Scott Mooneyham: A fine line along the NC-SC border
RALEIGH — It is no laughing matter.
Well, actually, it is, if you don’t happen to be one of the roughly 100 property owners who could find themselves suddenly designated as living in a state other than the one in which they believed they had lived.
Those property owners live along the North Carolina-South Carolina border, and an 18-year effort to use modern technology to properly mark the boundary is now expected to be completed next spring.
That proper boundary, based on longitude and latitude lines set in 1700s, isn’t where some people grew up believing it is.
So, some Tar Heels could suddenly become Sandlappers, and vice versa.
Officials from both states say it is important to establish exactly where the 344-mile line really falls, and that redrawing the original line would be expensive and require an act of Congress.
Once the real line is established, the states are planning on grandfathering affected property owners when it comes to where children attend schools, back taxes owed and perhaps utility services.
That doesn’t mean there won’t be upheaval.
The owner of a store near Lake Wylie, who may find his store moving from South Carolina to North Carolina, told the Associated Press earlier this year that the change could shut him down.
He noted that higher gas prices in North Carolina, created by higher gas taxes, mean that more motorists will keep on driving to stores farther down the road.
Even if affected property owners aren’t forced to re-calculate past property tax bills, those property taxes will change based on different rates in their newly assigned counties.
That’s the bad news for those folks. Perhaps they can take some solace from other changes coming to their lives.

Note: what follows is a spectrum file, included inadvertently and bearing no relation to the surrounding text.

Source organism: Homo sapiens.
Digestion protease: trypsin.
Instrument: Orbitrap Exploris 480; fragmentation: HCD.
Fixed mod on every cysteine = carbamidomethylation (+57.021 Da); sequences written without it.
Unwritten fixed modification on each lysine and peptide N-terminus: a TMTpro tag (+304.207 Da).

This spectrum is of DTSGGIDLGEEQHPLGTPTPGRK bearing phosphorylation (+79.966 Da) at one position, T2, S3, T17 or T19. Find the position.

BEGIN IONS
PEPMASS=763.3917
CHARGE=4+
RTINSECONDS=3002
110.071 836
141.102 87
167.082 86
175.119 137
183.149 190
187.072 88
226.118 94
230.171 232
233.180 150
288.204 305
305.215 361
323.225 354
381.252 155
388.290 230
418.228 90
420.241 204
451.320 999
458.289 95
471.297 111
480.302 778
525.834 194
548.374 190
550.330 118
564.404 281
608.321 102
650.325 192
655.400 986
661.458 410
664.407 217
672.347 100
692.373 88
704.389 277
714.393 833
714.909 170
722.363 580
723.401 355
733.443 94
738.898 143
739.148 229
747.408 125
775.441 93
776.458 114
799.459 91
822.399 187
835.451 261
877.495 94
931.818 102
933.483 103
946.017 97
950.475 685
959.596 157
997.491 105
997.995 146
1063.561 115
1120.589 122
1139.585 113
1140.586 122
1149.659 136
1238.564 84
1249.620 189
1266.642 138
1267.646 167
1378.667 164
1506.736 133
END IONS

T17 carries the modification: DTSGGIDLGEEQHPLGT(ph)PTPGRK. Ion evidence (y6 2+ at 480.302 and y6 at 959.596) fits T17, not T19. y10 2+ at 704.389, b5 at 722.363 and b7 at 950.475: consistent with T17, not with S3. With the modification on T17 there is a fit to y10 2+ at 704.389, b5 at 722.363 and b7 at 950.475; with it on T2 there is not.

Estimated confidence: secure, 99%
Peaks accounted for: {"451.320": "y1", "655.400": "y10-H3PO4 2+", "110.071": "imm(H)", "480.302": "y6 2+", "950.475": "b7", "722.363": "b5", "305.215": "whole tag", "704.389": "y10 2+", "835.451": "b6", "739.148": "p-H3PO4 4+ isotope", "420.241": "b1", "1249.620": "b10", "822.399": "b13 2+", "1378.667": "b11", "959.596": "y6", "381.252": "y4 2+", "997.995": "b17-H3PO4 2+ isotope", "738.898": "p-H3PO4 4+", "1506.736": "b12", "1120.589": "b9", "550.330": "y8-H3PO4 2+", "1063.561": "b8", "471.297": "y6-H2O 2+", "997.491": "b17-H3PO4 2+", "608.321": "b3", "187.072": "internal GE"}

Here are a few that immediately come to mind:
— For those former South Carolinians who find themselves living in North Carolina, they can now claim Scotty McCreery and Clay Aiken as favorite sons. For former North Carolinians who find themselves living in South Carolina, they will no longer have to do the same.
— For the new North Carolina residents, changing allegiance to UNC or Duke will mean laying claim to superiority on the basketball court. By ending an allegiance to Clemson or the University of South Carolina, those same folks can stop pretending that their team actually has a shot at winning a national championship in football and that Alabama wouldn’t beat them silly on any given Saturday.
— Everyone involved can still argue over whether Charlotte belongs in North Carolina or South Carolina, but from a new perspective.
— Thanks to Pat McCrory’s election, no one in either state or of either political party will be forced to make major adjustments in their attitudes about the governorship and state legislature, as each in both states are now held or controlled by Republicans. Even better, both states enjoy similar divisions when it comes to eastern- and western-style barbecue, although there are those weird mustard lovers in central South Carolina.
Scott Mooneyham writes columns for Capitol Press Association.